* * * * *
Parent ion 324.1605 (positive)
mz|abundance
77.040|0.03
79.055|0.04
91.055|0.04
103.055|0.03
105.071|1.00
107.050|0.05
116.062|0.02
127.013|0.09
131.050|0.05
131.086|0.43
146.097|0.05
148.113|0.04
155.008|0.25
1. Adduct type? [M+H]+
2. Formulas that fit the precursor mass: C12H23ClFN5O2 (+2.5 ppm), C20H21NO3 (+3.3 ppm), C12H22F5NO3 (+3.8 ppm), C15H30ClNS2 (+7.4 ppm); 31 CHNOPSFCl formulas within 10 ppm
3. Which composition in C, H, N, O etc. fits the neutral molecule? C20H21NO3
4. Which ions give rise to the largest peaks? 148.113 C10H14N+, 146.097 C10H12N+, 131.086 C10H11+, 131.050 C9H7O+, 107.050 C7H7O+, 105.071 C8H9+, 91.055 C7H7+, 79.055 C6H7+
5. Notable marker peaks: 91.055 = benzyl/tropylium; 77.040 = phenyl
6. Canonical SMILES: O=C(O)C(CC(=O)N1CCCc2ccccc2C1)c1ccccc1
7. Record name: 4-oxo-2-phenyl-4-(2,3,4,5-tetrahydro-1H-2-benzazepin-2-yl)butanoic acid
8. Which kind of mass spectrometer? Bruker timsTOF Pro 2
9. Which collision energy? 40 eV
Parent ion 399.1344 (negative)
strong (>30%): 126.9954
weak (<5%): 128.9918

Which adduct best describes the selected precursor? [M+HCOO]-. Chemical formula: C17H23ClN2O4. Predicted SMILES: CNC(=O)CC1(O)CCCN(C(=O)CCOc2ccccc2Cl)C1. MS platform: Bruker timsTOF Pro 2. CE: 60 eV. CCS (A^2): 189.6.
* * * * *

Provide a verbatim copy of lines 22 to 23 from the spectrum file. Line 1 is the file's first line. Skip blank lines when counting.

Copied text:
7. Record name: 4-oxo-2-phenyl-4-(2,3,4,5-tetrahydro-1H-2-benzazepin-2-yl)butanoic acid
8. Which kind of mass spectrometer? Bruker timsTOF Pro 2